In January of 1955 the legislature scheduled hearings to review the legislation that they had passed in 1953.  The following month the Governor, who was feeling the heat from the legislature and was still negotiating with Cook County over their insistence that the tollway be built according to the 1941 plan, offered Cook County 20 million dollars per year in state funds for the county to use in construction of its superhighway system.  Since funds from the earlier $70 million bond issue had run out, he felt his offer of an additional six million dollars per year was one the county could not refuse.  But Cook County Board Chairman Dan Ryan had a better idea, similar to what he proposed in November of 1952, the $20 million the Governor offered should be used along with the county MFT to float a $245-million-bond issue that could kick the superhighway construction into high gear. 

The Governor and his staff knew that the early opening of the county’s radial superhighways was critical to the financial success of his Tollway as was the cooperation of the Cook County Highway Department.  The commission would be building 75 miles of roadway within Cook County and they needed their cooperation if they were to proceed using the accelerated schedule they anticipated.  Before the Governor went along with Ryan’s idea he received assurances that the county would push ahead on those segments critical to the financial viability of the tollway and not impede the work of the commission.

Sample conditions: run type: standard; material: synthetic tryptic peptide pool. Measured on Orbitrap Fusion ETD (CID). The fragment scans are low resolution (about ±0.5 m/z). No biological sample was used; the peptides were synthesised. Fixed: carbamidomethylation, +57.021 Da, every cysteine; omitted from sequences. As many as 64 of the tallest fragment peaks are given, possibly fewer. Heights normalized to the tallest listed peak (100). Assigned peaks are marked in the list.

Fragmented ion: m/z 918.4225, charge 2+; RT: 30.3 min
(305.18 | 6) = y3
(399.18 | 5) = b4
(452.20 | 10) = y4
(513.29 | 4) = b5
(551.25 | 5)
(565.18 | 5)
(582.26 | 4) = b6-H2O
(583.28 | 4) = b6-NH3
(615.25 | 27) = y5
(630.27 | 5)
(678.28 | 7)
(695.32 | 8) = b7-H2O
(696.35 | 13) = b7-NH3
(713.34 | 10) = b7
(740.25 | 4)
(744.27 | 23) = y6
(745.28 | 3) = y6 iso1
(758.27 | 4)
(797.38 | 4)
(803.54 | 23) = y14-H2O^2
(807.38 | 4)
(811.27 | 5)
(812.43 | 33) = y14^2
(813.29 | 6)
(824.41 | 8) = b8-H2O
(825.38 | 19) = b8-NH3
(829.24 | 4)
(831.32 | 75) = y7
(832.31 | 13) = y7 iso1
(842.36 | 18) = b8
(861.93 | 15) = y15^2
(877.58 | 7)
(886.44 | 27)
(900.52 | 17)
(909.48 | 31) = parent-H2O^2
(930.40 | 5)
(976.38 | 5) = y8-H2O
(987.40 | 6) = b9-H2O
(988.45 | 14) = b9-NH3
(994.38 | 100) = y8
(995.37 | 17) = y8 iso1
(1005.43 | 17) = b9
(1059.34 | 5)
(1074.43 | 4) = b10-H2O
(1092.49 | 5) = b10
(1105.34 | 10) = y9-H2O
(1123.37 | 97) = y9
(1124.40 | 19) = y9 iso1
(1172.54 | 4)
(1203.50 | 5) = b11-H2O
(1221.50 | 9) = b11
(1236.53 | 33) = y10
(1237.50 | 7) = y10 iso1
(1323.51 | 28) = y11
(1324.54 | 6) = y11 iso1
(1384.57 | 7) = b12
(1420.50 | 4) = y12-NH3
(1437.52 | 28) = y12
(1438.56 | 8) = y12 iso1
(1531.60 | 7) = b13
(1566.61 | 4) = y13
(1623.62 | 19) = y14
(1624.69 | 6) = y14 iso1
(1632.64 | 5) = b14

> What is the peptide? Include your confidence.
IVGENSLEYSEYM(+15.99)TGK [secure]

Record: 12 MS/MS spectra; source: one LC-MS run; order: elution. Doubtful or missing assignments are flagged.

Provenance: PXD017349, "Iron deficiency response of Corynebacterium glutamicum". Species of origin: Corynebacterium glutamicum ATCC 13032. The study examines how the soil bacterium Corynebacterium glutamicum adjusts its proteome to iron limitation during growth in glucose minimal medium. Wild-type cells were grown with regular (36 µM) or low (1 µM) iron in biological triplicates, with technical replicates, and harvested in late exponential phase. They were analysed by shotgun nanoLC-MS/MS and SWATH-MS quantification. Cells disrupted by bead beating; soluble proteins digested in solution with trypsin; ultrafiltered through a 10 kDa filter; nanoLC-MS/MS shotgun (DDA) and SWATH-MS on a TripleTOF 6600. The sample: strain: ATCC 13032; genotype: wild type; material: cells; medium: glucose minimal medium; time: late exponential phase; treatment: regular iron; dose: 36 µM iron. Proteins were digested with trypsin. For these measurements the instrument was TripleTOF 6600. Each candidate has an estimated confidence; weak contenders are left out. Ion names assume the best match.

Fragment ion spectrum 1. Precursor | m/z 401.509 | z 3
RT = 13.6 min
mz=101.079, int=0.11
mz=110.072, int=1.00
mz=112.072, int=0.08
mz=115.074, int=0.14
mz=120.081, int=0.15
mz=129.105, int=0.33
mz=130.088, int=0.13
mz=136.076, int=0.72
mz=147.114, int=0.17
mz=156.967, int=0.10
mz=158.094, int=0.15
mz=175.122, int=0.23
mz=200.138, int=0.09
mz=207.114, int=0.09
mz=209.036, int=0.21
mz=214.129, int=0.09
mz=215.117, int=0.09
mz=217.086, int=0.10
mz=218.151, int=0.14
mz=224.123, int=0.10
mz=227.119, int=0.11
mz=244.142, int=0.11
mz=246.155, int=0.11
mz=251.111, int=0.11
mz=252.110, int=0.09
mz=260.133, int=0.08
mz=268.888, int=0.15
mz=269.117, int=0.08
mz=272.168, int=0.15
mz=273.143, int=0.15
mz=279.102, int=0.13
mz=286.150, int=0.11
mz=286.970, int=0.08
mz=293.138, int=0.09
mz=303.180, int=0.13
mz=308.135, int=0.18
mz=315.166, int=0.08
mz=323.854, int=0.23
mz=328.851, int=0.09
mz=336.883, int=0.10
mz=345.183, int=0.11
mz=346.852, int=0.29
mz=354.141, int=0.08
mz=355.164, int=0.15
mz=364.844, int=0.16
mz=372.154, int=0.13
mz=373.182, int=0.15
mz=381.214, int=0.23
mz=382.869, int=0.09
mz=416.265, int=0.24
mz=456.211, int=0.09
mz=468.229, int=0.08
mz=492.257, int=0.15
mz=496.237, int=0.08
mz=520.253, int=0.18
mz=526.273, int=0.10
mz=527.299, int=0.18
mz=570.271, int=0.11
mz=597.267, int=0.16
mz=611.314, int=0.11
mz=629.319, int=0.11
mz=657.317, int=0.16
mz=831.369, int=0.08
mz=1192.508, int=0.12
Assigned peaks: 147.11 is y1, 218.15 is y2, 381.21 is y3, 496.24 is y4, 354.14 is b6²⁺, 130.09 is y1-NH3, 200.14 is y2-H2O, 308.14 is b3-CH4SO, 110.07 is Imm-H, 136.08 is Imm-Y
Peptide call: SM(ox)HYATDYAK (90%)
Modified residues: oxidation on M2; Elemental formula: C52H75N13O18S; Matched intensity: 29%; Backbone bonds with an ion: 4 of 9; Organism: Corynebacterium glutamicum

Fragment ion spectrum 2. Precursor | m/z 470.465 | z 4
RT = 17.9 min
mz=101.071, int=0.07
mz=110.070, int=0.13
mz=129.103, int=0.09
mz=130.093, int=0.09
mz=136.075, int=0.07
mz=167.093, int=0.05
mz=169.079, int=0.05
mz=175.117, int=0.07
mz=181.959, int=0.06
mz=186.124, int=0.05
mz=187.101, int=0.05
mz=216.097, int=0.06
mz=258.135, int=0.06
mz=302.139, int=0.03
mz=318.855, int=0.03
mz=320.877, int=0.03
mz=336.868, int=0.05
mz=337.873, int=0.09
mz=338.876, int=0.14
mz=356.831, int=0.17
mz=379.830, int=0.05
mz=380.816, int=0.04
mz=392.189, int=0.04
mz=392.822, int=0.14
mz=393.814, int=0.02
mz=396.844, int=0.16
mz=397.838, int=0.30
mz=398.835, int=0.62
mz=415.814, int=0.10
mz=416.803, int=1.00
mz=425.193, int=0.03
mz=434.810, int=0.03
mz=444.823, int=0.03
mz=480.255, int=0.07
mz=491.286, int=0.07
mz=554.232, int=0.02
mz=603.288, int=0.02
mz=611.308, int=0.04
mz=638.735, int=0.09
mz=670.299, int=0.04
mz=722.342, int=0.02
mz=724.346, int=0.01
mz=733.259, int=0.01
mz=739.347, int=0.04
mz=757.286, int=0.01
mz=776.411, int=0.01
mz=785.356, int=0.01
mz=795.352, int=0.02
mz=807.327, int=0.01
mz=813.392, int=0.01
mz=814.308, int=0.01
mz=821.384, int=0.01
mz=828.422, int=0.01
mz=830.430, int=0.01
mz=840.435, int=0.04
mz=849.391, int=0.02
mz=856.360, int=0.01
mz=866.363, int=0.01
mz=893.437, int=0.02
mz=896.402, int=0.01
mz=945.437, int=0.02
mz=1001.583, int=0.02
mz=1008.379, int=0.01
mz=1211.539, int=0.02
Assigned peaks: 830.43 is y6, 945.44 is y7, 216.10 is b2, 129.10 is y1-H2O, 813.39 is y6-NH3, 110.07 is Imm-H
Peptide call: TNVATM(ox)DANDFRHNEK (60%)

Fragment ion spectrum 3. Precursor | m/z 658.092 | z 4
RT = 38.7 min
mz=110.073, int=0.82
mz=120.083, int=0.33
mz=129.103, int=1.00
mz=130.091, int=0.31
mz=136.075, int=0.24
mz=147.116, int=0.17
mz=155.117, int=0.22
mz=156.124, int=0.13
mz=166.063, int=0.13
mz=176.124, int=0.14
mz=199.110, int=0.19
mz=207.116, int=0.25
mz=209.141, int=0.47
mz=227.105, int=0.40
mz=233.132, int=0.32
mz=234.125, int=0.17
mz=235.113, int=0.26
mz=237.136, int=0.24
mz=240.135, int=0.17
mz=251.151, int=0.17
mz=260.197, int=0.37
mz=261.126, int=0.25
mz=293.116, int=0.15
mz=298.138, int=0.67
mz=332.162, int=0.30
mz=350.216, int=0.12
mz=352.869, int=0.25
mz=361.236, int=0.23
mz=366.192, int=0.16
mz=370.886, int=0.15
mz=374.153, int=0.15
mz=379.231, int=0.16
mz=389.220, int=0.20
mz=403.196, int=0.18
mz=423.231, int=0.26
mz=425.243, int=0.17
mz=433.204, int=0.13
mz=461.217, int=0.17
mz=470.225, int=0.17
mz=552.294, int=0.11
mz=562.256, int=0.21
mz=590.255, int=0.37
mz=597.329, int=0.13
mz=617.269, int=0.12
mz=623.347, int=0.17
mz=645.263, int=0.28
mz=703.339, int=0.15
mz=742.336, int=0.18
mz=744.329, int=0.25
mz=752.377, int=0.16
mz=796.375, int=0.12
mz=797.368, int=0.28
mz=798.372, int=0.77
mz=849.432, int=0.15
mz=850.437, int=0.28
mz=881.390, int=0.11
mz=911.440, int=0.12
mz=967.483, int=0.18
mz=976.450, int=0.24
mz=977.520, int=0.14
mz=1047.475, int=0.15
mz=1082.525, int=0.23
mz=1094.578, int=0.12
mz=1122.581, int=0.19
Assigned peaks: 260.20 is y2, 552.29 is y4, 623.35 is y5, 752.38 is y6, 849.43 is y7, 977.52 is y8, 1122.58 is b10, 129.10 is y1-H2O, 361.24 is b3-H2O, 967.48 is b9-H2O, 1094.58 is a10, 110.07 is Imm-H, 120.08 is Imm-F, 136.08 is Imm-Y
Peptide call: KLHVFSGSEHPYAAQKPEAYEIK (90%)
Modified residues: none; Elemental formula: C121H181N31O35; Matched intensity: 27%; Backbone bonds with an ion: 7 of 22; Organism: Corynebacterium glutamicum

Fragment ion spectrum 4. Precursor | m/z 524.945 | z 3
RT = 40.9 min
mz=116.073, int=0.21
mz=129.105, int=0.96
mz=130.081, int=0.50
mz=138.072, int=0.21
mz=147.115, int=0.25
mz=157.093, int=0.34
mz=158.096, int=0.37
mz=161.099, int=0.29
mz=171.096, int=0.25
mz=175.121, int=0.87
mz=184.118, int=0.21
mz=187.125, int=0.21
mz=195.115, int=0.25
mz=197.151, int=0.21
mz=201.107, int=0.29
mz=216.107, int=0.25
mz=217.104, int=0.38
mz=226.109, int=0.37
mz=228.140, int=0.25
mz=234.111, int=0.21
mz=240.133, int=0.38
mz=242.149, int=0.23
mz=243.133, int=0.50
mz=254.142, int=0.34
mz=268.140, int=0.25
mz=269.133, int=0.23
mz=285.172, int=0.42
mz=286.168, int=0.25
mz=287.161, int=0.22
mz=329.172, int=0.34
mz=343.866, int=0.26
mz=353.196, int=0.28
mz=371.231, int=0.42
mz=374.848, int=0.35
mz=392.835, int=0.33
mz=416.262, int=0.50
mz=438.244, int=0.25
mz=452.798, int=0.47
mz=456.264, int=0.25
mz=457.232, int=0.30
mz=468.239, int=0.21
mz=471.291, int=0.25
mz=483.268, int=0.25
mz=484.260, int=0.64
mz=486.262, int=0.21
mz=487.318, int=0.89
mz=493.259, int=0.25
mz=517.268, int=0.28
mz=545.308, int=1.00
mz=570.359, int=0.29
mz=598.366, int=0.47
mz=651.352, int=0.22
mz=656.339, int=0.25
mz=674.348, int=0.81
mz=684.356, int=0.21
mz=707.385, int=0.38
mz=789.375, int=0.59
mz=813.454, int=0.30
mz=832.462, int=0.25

Once an agreement was reached, there was a short debate about taking the bond issue to a public referendum-a referendum was held for the state supported highway bond issues.  But both men were in a hurry and a referendum would cause a delay of as much as 16 months.  The fact that the Illinois Supreme Court had sanctioned tollway bonding with no referendum and that Cook County was contributing to the bond retirement with their allotment of MFT funds (so it was not strictly a state bond) provided the Governor with the opening to forgo a referendum.  For the two men the most important reason to forgo a referendum was because they felt they already knew the results-Illinois residents wanted expressways now!  For public consumption Ryan quoted the Governor as saying he was in favor of the bonding proposal because it would fit in naturally with the plans of his state toll road commission.  In May of that year, in testimony before the Illinois House, Superintendent Bill Mortimer talked about how the money from the proposed bond issue would be spent.  He described the priority expressway system that would be built to serve downtown Chicago and continued by saying the system would not only connect with the Illinois Tollway, but would also link up with the planned $80 million Chicago Calumet Skyway Bridge providing needed revenue to both facilities.  Most importantly he said that the bond issue would decrease the time it took to complete the priority system by 10 to 20 years. This would hasten the construction of an expressway on the south side, service the airports sooner and speed the development of new “mass transportation facilities in all proposed routes” according to the department newsletter.  With the agreement Stratton moved the Cook County bond issue authorization quietly through the General Assembly with support from both sides of the aisle.  According to Governor Stratton’s biographer David Kenney, in June the Governor turned to Bill Mortimer as he signed the legislation in Springfield and said, ”I assume that you will be too busy building expressways to be troublesome about my toll road”.  Late that year Dan Ryan went to the County Board and asked for $17.5 million over and above the bond issue money to speed up construction of the county's piece of the Northwest Expressway.